The Life Murder of Bindy Mackenzie
By Jaclyn Moriarty
Levine Books, 2006

The Life Murder of Bindy Mackenzie is a Young Adult general fiction novel. It is also the third book in the loosely connected Ashbury/Brookfield series, which starts with Feeling Sorry for Celia. However, these novels do not need to be read in any particular order.

While the other books in this 'series' tend to focus primarily on normal (well, mostly normal) high school kids, Bindy is not at all normal. She is a perfectionist, an overachiever, and quite probably on the autism spectrum. She does not have many real friends, but that is about to change. For reasons unclear, her school has decided that all Year 11 students must take a course entitled 'Friendship and Development' to support peer relations and good life choices. Unfortunately, she hates her group, and her group hates her. Also, someone is trying to kill her (maybe). But no matter, Bindy is nothing if not supportive of the needs of lesser students, and undertakes to guide them in the ways of well-adjusted A students.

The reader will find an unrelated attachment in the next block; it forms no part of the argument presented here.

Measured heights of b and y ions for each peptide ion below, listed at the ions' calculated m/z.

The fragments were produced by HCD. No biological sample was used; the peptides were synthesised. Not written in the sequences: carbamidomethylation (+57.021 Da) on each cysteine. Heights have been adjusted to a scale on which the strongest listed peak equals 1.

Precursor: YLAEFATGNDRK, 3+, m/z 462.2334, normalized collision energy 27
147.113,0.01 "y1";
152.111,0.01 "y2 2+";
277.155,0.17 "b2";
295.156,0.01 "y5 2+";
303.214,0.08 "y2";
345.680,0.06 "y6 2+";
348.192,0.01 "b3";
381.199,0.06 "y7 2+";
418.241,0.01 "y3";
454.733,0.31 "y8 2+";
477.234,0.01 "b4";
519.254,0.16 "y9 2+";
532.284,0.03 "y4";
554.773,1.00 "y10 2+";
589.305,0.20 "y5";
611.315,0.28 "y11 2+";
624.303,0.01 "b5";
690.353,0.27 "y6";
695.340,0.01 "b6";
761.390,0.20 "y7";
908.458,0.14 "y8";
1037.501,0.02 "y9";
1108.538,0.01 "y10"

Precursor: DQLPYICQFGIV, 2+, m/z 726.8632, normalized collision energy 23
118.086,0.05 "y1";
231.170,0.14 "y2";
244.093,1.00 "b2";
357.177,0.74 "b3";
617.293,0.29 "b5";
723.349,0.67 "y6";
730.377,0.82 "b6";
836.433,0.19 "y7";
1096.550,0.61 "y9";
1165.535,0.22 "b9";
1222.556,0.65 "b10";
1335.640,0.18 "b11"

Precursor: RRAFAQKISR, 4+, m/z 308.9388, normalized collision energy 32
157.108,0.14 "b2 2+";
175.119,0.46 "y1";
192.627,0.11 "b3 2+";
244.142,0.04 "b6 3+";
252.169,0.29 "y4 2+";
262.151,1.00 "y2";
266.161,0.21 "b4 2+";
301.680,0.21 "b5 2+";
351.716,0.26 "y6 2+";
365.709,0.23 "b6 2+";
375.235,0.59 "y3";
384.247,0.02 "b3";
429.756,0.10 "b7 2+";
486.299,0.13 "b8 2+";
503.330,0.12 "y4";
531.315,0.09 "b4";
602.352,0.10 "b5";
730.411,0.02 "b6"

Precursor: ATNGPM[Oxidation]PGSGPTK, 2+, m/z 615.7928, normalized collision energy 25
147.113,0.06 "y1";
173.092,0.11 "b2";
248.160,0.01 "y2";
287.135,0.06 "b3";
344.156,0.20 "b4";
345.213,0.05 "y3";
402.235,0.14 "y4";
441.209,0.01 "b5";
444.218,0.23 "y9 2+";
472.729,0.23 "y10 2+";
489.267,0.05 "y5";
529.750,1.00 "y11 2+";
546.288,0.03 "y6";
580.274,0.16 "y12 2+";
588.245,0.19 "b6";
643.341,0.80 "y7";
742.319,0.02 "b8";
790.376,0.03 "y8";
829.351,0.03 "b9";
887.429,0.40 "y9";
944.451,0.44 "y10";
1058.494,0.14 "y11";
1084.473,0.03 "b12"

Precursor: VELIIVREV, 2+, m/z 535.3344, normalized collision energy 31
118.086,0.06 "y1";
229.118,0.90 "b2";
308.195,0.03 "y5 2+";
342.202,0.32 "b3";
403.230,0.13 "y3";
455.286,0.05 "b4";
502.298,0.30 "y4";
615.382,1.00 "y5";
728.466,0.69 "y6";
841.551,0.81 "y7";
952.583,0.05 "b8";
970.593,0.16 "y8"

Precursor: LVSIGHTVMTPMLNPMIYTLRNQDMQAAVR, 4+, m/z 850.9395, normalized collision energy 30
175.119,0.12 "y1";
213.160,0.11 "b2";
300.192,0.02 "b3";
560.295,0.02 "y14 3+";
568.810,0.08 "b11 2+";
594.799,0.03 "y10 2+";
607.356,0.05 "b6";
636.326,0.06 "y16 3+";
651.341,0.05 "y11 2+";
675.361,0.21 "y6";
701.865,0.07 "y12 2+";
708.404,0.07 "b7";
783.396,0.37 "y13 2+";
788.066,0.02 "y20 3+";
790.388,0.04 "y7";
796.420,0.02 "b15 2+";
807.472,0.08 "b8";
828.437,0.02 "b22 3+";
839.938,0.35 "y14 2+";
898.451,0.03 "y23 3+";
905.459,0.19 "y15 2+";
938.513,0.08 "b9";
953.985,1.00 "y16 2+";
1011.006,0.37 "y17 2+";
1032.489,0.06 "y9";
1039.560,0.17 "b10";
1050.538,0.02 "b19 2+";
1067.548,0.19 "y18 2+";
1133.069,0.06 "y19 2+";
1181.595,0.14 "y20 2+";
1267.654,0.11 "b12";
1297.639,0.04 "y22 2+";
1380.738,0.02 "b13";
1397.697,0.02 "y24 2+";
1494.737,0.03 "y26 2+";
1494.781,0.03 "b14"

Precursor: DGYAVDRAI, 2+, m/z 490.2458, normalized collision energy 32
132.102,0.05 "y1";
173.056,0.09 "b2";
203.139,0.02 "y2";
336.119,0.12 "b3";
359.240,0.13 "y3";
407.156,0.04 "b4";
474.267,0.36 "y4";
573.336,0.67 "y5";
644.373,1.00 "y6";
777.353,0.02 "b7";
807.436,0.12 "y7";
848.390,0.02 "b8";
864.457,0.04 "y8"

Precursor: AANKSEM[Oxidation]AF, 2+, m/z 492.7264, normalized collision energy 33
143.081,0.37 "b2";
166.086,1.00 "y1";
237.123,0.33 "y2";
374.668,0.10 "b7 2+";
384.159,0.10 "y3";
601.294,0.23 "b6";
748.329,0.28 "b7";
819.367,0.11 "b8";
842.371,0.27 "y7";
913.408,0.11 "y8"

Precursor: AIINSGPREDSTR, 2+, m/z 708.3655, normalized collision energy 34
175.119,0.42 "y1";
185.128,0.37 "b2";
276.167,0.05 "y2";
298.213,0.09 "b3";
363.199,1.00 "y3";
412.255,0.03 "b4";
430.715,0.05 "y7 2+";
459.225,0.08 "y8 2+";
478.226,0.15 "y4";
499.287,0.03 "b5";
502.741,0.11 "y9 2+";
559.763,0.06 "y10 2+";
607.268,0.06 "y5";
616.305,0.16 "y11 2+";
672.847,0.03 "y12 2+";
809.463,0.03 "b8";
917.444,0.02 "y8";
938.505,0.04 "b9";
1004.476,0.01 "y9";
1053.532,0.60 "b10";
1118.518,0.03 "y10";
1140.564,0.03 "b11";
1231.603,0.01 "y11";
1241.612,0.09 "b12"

As with the other Ashbury/Brookfield books, this novel is written entirely as a selection of letters, memos (Bindy is the sort of person who sends memos), diary entries, and other primary source documents, with absolutely no supporting narrative. As with the other books in this series, it works. Bindy emerges as a very odd but quite engaging character, and while the plot buries the lead quite deeply (we don't learn what's actually going on with the whole 'murder' thing until the very end), you don't mind it too much because there are simply too many interesting characters doing too many interesting things.

While I quite liked this book, it is arguable that it jumps the shark; while all the novels in this series deal with over-the-top situations, the whole 'murder plot' storyline is more than I would generally expect from Moriarty. But it is fun and well-worth reading, particularly if you read and enjoyed the other books in this series.

While this series does not need to be read in order, the most logical place to start is with the first book, Feeling Sorry for Celia; the second book, immediately prior to Bindy, is The Year of Secret Assignments; the fourth book in the series is The Ghosts of Ashbury High.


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